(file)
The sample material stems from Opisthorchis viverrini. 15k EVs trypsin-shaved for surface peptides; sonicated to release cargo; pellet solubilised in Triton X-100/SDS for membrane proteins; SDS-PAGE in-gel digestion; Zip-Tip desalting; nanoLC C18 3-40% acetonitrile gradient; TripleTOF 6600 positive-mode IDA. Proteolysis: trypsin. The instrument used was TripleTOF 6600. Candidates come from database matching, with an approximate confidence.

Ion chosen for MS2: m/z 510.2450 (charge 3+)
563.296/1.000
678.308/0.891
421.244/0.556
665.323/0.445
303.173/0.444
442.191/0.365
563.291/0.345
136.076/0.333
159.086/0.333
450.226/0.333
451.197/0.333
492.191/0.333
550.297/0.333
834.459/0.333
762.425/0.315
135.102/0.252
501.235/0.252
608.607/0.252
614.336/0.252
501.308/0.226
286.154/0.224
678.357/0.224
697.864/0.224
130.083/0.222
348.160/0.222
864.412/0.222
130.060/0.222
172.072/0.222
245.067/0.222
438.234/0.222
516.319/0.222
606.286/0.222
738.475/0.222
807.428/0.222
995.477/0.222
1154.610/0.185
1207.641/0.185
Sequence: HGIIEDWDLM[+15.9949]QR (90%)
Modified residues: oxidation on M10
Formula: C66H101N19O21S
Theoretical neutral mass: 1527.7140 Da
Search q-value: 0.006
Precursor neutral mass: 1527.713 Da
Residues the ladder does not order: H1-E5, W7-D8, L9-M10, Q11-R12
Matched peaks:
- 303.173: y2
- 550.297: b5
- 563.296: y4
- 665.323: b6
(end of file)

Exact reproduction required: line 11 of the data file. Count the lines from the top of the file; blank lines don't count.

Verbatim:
159.086/0.333